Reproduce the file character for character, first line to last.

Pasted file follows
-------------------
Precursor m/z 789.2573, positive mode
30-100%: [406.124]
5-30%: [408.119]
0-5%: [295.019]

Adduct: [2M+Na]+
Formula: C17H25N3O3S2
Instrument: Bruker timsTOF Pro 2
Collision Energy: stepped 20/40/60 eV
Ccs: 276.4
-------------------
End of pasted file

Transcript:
Precursor m/z 789.2573, positive mode
30-100%: [406.124]
5-30%: [408.119]
0-5%: [295.019]

Adduct: [2M+Na]+
Formula: C17H25N3O3S2
Instrument: Bruker timsTOF Pro 2
Collision Energy: stepped 20/40/60 eV
Ccs: 276.4